Capaneus: Circle 7, Inferno 14
A huge and powerful warrior-king who virtually embodies defiance against his highest god, Capaneus is an exemplary blasphemer--with blasphemy understood as direct violence against God. Still, it is striking that Dante selects a pagan character to represent one of the few specifically religious sins punished in hell.
Dante's portrayal of Capaneus in Inferno 14.43-72--his large size and scornful account of Jove striking him down with thunderbolts--is based on the Thebaid, a late Roman epic (by Statius) treating a war waged by seven Greek heroes against the city of Thebes. Capaneus' arrogant defiance of the gods is a running theme in the Thebaid, though Statius' description of the warrior's courage in the scenes leading up to his death reveals elements of Capaneus' nobility as well as his contempt for the gods. For instance, Capaneus refuses to follow his comrades in a deceitful military operation against the Theban forces under the cover of darkness, insisting instead on fighting fair and square out in the open. Nevertheless, Capaneus' boundless contempt ultimately leads to his demise when he climbs atop the walls protecting the city and directly challenges the gods: "come now, Jupiter, and strive with all your flames against me! Or are you braver at frightening timid maidens with your thunder, and razing the towers of your father-in-law Cadmus?" (Thebaid 10.904-6). Recalling the similar arrogance displayed by the Giants at Phlegra (and their subsequent defeat), the deity gathers his terrifying weapons and strikes Capaneus with a thunderbolt. His hair and helmet aflame, Capaneus feels the fatal fire burning within and falls from the walls to the ground below. He finally lies outstretched, his lifeless body as vast as a giant's. This is the image inspiring Dante's depiction of Capaneus as a large figure appearing in the defeated pose of the blasphemers, flat on their backs (Inf. 14.22).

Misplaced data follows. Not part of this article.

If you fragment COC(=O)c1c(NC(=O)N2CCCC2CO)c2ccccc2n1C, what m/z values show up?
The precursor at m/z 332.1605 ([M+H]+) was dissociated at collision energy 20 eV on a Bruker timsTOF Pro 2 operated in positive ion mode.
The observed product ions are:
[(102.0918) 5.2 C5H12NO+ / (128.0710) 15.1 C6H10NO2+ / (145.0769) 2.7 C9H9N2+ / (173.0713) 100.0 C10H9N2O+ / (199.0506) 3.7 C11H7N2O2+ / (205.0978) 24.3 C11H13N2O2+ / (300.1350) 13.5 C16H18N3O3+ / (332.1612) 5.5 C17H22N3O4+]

Capaneus' continued defiance of Jove in hell draws a harsh response from Virgil, who explains to Dante that this unabated rage only adds to the blasphemer's punishment (Inf. 14.61-72). What do you think? Could Virgil be wrong and Capaneus actually gain a measure of satisfaction from his contempt in the afterlife? Or does the logic of hell require only punishment and suffering?